It was already some months ago, that I was already thinking about building a new cabinet for the H0 Märklin trains. The old cabinet became to small, trains where already standing in 2 rows in this cabinet, only allowing us to see half of our collection.
So, the idea for the new cabinets was already shaped, before the “cabinet accident” happened a month ago. Only, now it was time to actually build it, in as less time as possible. So, while still scraping bits and pieces together for the damaged trains, I started printing yet some brackets for the renewed cabinet.
I also wanted to add some interesting lighting behind the cabinet. The result can be seen in the next pictures. I used WS2812B RGB LED-strings for the back. Those LEDs are all connected by only 3 wires to a main controlled, and each led can be individually controlled. (color and brightness)
Furthermore, I wanted to be able to see all my trains. Because in the meanwhile, I also got a new big-ass monitor (48″ – curved – 4K, mainly for my CAD designs), this means that the
cabinet needs to start “higher” (to put the monitor under the cabinet, because it was previously sitting in front of the 2 bottom shelves …
So, the decision was made, to put the trains in 3 steps behind eachother, winning some space in height, but still be able to see all trains. I wanted a “lightweight” cabinet, not a traditional one with shelves. (also, to see the most of the lighting in the back)
I discovered that a U-profile is only 0,2mm different in width from real Märklin tracks.
A solution was found 🙂
I designed 3D printed brackets to sit over existing iron ones, put on vertical rails against the wall, putting a wooden backplate with LEDs, and an acrylic opal plate in front of the LEDs. Those plates would be held between the vertical rails, spaced apart with, mounting and spacing forseen on the 3D printed brackets themself …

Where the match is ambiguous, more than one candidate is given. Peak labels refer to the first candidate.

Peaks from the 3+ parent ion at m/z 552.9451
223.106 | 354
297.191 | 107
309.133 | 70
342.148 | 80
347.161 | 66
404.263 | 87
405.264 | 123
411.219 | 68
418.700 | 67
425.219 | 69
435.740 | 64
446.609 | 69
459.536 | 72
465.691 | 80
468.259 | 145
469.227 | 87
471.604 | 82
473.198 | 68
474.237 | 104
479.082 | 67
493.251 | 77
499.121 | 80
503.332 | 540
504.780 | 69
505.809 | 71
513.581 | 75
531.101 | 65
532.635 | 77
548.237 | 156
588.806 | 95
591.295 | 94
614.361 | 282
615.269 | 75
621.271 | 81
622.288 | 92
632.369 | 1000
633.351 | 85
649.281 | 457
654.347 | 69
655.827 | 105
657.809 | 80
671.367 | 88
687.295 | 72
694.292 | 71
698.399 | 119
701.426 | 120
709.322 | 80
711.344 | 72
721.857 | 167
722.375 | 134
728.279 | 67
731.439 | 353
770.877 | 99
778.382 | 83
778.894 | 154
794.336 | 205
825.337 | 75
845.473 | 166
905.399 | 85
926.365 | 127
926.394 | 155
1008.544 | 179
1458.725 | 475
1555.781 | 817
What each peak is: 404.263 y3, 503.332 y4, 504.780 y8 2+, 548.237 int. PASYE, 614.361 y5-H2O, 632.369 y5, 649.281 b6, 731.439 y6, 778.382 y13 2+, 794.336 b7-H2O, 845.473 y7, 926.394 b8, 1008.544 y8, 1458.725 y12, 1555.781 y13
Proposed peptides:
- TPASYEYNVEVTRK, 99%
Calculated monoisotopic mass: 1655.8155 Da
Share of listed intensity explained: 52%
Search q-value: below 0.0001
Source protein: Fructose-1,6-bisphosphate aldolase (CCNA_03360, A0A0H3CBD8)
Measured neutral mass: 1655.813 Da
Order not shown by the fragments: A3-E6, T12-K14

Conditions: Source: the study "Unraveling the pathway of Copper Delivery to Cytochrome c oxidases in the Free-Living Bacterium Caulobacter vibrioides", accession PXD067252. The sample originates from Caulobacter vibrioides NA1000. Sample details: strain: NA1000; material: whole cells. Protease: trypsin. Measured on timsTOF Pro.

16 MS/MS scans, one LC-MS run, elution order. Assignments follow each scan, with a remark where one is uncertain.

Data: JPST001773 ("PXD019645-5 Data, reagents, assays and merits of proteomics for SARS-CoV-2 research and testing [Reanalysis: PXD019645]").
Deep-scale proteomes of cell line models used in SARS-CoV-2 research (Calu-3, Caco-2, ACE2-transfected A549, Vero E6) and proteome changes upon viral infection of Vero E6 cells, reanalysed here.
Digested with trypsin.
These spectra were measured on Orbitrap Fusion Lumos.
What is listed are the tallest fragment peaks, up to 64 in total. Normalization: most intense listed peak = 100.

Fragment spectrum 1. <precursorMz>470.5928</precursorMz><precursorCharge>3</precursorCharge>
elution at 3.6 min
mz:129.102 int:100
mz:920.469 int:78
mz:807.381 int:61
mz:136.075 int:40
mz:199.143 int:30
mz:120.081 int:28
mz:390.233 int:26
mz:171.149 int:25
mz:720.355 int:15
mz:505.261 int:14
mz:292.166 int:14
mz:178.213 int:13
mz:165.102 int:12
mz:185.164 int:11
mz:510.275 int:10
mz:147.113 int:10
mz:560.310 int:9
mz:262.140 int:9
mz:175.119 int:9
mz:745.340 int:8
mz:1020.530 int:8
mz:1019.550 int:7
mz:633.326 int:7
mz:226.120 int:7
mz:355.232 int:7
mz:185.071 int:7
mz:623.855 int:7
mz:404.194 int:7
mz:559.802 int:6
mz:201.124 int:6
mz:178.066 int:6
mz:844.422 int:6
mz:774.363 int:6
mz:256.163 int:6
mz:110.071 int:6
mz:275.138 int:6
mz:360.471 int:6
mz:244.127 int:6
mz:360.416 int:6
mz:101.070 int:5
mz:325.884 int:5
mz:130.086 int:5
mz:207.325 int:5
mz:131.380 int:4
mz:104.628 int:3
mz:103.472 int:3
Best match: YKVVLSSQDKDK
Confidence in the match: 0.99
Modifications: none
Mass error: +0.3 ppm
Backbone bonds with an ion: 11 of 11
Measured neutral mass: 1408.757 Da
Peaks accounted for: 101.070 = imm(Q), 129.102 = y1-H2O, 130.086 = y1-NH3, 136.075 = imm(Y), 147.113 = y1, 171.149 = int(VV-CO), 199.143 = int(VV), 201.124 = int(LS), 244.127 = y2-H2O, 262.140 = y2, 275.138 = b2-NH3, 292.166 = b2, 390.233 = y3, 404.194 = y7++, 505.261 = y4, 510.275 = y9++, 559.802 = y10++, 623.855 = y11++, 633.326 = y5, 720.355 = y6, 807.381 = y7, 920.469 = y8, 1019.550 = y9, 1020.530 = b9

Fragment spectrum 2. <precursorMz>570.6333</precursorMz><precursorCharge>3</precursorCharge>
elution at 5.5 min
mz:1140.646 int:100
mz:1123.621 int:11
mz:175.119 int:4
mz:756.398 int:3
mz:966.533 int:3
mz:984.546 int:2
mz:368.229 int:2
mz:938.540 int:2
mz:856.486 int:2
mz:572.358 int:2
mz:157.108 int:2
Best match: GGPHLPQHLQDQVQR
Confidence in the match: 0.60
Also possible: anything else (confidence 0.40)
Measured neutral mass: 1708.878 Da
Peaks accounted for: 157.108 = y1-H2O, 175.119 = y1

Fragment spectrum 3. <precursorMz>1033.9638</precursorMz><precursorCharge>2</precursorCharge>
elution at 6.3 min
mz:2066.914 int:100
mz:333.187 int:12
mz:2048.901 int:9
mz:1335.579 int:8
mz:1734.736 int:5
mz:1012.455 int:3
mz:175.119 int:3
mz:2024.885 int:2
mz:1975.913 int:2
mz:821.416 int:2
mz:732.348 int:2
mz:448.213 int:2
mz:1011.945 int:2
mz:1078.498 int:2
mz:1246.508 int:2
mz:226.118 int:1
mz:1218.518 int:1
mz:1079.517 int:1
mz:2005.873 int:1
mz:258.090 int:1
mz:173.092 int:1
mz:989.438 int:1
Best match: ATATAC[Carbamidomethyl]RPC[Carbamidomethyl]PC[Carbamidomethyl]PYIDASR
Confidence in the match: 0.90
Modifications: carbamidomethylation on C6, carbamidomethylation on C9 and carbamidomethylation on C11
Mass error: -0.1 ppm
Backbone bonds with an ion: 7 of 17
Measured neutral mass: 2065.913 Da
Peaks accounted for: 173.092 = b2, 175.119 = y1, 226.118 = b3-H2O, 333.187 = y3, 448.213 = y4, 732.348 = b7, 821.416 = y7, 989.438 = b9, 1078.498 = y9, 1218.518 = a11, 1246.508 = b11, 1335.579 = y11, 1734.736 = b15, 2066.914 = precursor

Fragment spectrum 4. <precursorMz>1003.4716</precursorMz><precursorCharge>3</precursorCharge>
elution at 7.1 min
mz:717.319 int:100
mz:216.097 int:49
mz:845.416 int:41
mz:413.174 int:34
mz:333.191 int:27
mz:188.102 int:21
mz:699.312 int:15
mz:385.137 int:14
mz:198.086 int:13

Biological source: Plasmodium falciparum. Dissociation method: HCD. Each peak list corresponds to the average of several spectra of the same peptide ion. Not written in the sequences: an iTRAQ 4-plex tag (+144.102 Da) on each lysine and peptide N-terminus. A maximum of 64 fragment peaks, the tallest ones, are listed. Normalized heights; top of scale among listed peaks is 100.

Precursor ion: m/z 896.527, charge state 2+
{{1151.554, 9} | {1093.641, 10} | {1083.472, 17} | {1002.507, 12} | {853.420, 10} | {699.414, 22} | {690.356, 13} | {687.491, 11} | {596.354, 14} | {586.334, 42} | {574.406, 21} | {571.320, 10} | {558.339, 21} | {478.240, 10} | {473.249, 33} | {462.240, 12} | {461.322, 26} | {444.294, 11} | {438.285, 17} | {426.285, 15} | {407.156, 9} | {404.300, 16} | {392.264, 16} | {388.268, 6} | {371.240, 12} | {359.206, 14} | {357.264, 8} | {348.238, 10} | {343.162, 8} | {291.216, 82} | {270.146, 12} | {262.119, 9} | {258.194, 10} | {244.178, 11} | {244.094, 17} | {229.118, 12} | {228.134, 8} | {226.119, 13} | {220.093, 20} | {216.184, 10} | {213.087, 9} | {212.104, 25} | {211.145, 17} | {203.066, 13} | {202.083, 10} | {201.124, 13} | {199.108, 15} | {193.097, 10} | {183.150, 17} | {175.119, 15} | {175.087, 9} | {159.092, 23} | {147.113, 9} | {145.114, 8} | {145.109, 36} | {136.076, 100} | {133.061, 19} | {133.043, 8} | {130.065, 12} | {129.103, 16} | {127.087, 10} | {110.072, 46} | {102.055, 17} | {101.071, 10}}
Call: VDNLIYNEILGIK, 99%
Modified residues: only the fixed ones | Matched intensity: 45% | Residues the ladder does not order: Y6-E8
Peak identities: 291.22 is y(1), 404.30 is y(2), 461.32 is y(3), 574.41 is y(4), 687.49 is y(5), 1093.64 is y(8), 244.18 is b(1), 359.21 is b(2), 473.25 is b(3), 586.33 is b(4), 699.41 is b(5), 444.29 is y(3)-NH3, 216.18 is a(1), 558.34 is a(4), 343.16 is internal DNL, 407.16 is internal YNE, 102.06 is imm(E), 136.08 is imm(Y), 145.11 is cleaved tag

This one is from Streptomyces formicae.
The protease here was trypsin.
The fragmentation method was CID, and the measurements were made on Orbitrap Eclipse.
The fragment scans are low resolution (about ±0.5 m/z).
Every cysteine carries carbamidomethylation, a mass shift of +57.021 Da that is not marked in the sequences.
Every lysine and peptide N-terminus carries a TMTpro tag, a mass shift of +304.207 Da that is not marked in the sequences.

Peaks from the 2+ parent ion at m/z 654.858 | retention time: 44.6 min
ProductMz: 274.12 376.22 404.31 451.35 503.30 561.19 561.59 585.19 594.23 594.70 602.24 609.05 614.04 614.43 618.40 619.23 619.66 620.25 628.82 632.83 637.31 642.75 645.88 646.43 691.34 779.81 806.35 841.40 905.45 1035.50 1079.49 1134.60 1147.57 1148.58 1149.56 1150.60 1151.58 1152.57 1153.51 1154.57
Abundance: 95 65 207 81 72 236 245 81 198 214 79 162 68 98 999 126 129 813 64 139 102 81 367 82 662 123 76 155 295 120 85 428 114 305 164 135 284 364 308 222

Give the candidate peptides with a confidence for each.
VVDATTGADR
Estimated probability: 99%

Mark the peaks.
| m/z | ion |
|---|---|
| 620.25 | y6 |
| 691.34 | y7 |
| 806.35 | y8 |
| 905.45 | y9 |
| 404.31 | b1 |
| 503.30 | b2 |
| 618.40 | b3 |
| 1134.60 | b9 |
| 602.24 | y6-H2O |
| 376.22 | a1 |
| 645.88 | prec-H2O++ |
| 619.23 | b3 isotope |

On the pictures, you will see some rainbow colors on the backpanel, but I can virtually put
anything I want on the back. Take a look at Jinx and Glediator (or any other LEDmatrix controller software for that matter), I can put all those effects on my LED panel 🙂
(I still need to port my code to RaspBerry Pi, because currently I use my Macbook Pro Retina and an Arduino Mega, which is serious overkill and power hungry)
– cabinet width: 4m70
– cabinet height: 1m05
– number of LEDs: 2604
– 3D printed: 66 brackets – 55 plate connectors – 33 pieces for bottom – 33 pieces for top
– (about 4,5 KG PLA used)
– 135 U-profiles 50 cm / 30 U-profiles 28 cm
Still to do:
– finish the bottom and top, to make it dust-proof
– put some glass sliding doors in front of the cabinet
– make a second identical cabinet, for future locomotives 🙂
When the first 4 panels where installed, I created a small movie with about 10 effects from Glediator, playing on the LED panels …
cabinet effects – short movie